4

I have seen a company description as follows:
We [company name] is a specialized manufacturer of…
Is the verb agreement correct here?

2 Answers 2

3

It's an appallingly ungrammatical construction, caused by someone trying to slavishly follow the principle that in American English, collective nouns almost always trigger singular verb agreement. That issue doesn't arise in "British English", since we quite naturally use singular or plural for things like company, family, group, according to context.

But I don't think any competent speaker (not even an American) would actually produce OP's example. So presumably the company (or at least, the speaker) is not a native speaker of English.

9
  • Collective nouns are the one thing that have always boggled my mind. Though AmE/BrE use them differently in speech, we still get taught the "proper" way in school (or at least we did when I was in school). And I just could not get it. To this day the "correct"/BrE way of using collective nouns confuses the life out of me...
    – WendiKidd
    Mar 20, 2014 at 0:17
  • The rule I was taught was something like "if you're talking about everyone it's one way, but if you mean each individual person it's another..." And then I could never figure out how you could tell if a "team" was referring to individuals or the whole... Anyway, +1. I agree. I just don't grok the collective nouns! Maybe I should go back and try to re-learn them as an adult, but I've never bothered. (Also what's with the air quotes around British English? ;))
    – WendiKidd
    Mar 20, 2014 at 0:17
  • @Wendikidd: It seems to me the key point is implicit in your comments. I don't think Brits are normally "taught" anything about such usage, because there is no formal "rule". To me, the US "formally correct" system is obsessively rigid, and in extremis leads to ridiculous situations like OP's. The "air quotes" are because in this specific context I think BrE simply means the way people speak naturally when unfettered by inappropriate rules. Check out The FBI know/s we're here... Mar 20, 2014 at 13:11
  • ...and in both cases you'll see contexts where the FBI are referenced using they immediately afterwards. You can try to talk your way out of that by pointing to "singular 'they'", but I really don't buy it. When they're after you, the FBI are usually plural in the mind of the person being pursued. Mar 20, 2014 at 13:14
  • @FumbleFingers, your answer would be correct if the question had anything to do with the collective nouns. There is an appositive/apposition there. write.com/writing-resources-articles/general-writing/grammar/…. BTW: you are right neither the speaker nor the company is a native speaker of English. Actually they are Chinese. Mar 20, 2014 at 13:36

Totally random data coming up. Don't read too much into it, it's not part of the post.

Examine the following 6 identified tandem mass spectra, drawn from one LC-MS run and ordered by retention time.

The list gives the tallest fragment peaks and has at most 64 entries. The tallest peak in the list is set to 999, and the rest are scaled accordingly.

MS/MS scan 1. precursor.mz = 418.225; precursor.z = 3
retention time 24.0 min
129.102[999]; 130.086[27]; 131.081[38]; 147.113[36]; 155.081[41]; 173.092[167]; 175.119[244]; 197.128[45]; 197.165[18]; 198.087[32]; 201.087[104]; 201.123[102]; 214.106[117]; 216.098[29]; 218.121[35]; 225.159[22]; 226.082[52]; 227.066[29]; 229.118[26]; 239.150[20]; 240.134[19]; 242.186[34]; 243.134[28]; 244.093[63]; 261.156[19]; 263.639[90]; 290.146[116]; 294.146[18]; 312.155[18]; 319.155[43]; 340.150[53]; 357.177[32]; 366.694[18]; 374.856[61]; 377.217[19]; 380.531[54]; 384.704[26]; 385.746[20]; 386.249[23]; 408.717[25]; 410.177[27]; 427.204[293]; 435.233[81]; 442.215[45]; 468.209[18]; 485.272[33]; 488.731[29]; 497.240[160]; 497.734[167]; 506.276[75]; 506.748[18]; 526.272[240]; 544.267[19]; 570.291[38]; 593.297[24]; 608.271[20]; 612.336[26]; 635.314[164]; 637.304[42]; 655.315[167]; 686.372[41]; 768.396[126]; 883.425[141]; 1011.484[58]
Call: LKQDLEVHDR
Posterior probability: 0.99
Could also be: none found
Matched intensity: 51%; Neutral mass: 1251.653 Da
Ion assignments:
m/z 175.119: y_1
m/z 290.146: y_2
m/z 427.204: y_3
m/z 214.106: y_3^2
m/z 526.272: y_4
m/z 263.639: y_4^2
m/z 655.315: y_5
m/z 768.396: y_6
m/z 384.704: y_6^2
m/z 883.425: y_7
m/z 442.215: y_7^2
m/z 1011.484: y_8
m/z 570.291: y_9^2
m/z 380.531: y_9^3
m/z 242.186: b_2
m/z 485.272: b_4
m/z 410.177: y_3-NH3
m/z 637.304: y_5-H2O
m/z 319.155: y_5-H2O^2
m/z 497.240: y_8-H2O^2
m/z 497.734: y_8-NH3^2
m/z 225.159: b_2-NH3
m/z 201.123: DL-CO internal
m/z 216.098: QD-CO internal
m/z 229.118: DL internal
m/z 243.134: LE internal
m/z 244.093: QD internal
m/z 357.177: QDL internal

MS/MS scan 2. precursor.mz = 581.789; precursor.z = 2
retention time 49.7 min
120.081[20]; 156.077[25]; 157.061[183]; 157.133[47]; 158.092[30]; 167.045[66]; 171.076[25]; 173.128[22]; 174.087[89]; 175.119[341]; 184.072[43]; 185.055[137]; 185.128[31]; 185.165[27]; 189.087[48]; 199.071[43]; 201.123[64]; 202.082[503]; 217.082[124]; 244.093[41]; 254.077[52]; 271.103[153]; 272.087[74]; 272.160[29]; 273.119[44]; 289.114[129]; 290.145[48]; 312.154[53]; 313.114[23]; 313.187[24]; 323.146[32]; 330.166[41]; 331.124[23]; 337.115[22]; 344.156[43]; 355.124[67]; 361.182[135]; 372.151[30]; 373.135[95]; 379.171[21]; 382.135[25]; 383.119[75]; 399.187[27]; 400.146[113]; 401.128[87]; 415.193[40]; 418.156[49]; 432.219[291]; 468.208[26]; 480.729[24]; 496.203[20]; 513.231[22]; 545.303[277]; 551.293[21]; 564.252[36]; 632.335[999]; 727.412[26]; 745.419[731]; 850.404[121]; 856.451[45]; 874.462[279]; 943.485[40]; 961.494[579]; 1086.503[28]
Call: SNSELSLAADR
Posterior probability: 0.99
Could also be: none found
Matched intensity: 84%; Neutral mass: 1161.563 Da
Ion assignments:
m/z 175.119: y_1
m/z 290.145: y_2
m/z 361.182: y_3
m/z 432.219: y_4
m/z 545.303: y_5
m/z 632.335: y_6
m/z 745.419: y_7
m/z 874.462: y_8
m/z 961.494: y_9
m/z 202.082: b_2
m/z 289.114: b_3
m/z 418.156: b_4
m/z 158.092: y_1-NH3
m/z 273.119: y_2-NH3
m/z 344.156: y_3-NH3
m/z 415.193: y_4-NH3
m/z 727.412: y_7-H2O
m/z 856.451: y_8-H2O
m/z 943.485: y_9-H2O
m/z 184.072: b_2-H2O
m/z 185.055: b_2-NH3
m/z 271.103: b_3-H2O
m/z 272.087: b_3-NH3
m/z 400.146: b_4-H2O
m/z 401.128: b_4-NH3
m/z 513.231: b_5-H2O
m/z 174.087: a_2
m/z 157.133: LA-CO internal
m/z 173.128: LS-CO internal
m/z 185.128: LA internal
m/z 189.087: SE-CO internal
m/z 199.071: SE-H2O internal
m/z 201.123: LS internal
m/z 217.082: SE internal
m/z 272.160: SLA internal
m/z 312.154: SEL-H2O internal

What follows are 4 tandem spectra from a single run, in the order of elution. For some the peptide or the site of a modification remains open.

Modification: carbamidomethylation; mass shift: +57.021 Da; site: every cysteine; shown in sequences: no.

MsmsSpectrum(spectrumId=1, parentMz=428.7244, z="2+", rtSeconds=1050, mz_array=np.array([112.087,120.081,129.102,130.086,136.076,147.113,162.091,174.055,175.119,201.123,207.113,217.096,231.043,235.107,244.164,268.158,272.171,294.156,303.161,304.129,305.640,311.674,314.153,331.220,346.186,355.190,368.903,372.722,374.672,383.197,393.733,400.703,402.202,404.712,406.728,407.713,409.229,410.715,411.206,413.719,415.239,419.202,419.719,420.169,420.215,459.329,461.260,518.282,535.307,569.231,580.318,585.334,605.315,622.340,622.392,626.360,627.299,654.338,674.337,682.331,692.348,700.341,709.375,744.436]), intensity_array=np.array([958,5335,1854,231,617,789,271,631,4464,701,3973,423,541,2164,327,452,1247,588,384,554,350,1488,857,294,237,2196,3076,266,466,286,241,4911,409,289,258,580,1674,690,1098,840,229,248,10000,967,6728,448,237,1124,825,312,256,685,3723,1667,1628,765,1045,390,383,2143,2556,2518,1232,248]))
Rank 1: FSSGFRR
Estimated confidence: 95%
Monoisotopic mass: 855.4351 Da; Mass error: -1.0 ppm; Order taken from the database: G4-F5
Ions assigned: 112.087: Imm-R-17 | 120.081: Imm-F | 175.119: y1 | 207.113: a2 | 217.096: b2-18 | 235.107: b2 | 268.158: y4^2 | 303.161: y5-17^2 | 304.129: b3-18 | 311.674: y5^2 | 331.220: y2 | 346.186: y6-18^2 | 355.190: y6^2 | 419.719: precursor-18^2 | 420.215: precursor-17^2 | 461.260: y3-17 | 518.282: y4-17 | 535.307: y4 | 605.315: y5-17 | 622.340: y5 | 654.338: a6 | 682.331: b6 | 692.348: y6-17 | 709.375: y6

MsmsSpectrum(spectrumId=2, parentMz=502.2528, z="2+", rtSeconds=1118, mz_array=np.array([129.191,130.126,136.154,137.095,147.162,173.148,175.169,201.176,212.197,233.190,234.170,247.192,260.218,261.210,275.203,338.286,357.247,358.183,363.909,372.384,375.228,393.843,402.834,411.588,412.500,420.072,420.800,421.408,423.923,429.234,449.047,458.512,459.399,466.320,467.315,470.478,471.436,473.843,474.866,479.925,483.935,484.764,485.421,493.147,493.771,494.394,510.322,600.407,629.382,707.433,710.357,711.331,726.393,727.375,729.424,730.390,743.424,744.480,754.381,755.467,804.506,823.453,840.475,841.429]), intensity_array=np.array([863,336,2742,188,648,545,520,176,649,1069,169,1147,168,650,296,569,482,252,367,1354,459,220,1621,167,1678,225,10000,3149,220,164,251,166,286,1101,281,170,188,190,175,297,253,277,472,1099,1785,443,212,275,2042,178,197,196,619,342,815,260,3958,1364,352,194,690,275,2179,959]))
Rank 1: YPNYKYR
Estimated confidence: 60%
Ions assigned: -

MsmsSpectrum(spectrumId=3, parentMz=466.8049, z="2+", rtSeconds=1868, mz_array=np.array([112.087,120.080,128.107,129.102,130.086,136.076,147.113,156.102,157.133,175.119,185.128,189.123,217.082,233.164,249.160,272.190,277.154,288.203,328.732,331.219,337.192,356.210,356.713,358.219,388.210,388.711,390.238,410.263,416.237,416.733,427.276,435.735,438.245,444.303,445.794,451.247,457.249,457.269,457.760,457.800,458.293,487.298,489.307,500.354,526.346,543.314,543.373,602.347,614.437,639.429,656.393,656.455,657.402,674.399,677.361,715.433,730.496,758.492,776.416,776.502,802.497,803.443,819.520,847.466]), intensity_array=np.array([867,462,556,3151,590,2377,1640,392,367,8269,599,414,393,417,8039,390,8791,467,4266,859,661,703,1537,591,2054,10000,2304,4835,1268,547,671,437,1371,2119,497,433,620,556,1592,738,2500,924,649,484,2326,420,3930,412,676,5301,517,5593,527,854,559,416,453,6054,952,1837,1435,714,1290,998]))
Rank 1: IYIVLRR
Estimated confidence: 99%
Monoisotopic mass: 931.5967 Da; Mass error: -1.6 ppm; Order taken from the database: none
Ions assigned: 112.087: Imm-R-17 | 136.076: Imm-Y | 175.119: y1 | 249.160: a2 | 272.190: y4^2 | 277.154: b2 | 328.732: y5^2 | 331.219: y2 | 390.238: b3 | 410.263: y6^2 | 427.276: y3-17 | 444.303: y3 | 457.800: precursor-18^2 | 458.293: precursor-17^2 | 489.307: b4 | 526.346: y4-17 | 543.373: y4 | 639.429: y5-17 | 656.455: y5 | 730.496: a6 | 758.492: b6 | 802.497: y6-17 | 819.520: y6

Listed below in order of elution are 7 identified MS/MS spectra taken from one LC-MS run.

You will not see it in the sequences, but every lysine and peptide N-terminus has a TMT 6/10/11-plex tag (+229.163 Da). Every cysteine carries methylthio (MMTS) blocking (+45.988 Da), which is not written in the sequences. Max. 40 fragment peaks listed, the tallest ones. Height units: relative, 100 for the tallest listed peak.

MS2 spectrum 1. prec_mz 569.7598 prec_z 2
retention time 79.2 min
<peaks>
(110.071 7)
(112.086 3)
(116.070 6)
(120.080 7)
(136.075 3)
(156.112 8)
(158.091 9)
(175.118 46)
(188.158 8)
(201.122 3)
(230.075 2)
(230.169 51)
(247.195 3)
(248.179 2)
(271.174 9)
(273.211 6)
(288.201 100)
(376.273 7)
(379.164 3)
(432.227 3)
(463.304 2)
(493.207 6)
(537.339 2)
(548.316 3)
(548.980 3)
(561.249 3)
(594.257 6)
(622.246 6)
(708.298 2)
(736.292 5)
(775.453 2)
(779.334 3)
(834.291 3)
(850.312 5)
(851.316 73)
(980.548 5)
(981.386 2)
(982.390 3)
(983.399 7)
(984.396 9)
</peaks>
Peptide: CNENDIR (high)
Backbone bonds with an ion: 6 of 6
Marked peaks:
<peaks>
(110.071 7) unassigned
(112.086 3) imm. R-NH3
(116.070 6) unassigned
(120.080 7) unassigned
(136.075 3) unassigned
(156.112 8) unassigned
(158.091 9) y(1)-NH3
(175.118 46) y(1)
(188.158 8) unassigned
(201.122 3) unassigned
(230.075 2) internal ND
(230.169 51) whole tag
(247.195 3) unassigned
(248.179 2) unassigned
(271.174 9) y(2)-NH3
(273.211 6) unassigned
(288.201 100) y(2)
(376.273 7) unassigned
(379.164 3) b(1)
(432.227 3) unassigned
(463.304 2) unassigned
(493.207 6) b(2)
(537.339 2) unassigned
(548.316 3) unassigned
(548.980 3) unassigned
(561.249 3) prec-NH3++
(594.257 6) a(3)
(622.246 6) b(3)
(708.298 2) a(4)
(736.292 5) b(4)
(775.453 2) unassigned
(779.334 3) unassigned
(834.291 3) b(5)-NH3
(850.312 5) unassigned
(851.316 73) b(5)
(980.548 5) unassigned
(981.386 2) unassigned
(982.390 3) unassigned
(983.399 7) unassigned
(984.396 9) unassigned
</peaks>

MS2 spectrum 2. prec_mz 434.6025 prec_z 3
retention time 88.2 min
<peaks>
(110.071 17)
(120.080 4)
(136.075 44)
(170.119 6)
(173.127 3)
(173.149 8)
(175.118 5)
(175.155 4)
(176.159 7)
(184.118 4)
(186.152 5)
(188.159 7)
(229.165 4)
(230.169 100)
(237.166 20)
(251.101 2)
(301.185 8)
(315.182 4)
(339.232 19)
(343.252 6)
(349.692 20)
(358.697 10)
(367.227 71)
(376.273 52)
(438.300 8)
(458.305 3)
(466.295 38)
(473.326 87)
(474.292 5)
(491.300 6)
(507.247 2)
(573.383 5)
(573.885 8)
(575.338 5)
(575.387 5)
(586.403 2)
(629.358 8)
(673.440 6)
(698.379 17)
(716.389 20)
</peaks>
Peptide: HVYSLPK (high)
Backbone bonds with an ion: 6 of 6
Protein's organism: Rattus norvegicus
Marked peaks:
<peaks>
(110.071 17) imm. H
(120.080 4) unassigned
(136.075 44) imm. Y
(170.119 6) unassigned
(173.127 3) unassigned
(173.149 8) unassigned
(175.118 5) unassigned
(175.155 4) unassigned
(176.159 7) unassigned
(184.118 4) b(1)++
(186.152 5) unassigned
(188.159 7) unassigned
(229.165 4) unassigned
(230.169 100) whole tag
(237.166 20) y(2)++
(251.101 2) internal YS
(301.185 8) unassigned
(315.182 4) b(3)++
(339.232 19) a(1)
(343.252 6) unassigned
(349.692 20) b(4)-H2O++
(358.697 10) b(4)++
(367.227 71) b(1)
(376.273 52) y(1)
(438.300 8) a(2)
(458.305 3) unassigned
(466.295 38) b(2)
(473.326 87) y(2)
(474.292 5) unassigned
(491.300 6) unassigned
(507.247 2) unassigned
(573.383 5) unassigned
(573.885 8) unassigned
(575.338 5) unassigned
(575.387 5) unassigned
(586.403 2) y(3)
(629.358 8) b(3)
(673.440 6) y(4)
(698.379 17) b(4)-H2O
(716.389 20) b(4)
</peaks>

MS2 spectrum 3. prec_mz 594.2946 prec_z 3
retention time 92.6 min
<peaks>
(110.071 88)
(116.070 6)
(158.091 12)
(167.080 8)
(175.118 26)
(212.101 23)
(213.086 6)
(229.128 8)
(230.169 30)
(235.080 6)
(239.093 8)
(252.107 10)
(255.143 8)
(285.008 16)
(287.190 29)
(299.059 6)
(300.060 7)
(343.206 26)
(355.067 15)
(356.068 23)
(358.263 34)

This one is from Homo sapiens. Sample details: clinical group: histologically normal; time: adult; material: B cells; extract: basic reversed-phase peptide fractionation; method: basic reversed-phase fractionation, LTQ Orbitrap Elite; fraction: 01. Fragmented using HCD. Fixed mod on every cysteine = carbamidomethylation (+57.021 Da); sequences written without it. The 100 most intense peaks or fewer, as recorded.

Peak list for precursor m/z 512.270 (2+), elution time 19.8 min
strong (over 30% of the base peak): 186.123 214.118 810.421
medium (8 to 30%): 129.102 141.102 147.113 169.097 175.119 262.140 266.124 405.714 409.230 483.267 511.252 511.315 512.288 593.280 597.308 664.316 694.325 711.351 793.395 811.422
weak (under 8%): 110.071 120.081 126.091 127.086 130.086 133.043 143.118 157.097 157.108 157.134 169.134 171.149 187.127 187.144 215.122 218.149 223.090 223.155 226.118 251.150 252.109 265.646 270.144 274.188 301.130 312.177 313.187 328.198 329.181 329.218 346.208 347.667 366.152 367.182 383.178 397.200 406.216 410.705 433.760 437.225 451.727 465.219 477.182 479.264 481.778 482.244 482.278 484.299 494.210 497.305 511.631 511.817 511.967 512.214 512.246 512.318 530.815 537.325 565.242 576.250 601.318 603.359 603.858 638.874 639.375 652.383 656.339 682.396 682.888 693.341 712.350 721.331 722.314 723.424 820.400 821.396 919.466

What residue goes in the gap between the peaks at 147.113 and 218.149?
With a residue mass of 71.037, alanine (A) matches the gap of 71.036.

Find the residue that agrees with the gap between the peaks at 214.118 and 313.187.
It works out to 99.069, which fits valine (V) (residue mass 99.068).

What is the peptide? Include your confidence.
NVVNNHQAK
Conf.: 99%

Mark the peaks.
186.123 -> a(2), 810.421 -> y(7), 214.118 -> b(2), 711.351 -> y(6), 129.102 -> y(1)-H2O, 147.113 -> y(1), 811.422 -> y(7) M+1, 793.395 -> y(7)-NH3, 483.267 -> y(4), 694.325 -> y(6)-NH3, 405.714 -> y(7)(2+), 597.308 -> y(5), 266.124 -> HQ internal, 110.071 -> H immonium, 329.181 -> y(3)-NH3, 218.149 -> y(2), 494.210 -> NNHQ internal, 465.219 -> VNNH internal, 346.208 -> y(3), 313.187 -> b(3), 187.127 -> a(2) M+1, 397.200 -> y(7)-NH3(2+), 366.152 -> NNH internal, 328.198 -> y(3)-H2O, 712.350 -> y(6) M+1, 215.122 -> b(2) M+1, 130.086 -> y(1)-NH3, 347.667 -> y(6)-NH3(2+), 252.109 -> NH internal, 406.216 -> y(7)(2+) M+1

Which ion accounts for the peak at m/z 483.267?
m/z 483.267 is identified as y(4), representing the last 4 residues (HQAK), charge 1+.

0

I think the author is trying to add the pronoun we just to emphasize that they are the company. So, there, it seems a superfluous word.

We-- (m dash here) XYZ Company is a specialized manufacturer of...

The verb are could have gone in that place as in this case...

We, XYZ Company, are a specialized manufacturer of...

Not the part of this answer but related to the question -

The use of plural verb after a singular noun is possible when you denote it as a group of persons. On the other hand, it'd take a singular noun if you consider that as one entity.

Compare -

The crowd was cheering seeing Sachin's batting - all people were cheering.
The crowd were clapping and shouting - some of them were clapping and others were shouting.

This can happen in case of the word company as well. Company is and Company are is possible.

Further reading here.

6
  • 2
    I am of the opinion that the "collective noun->plural verb" construction is mostly a BrE/AmE distinction, not a "part of group/all of group" distinction. I would cheerfully say "the crowd was clapping and shouting" if parts of the crowd were only clapping and other parts were only shouting; using "were" there sounds wrong to me.
    – Hellion
    Mar 19, 2014 at 20:18
  • @Hellion Isn't it surprising that every answer of mine would have a comment of AmE or BrE! Is this forum localized? As a non-native speaker do I need to confirm with the native speakers everything that I learn from books. This said, all the books on English written by non-native authors should be barred from selling. Isn't it? Don't comment now that we don't say International English is incorrect/bad; had this been the case, you wouldn't have written wrong to me. cont...
    – Maulik V
    Mar 20, 2014 at 4:26
  • Also, why don't we have English - The Way Native Takes It as an all separate forum and let this be International English, a neutral forum without any favoritism. In addition, I'm native speaker of Hindi but all what I know in Hindi is not perfect in grammar. Things are not incorrect as they simply sound off to the native speakers. At times, natives too have to learn something that actually exists but never been heard by them.
    – Maulik V
    Mar 20, 2014 at 4:29
  • @Maulik V, it’s amazing how instinctively you identified the correct spelling, comas, dashes, parenthesis, but couldn’t identify the appositive/apposition. write.com/writing-resources-articles/general-writing/grammar/…. It’s a simple subject verb agreement, where the subject is the pronoun “we”. The appositive only explains, identifies, qualifies, renames etc. the subject. Mar 20, 2014 at 13:35
  • I don't believe any significant number of native speakers would make this singular/plural distinction for a crowd, family, etc. Mar 24, 2014 at 1:05

You must log in to answer this question.

Not the answer you're looking for? Browse other questions tagged .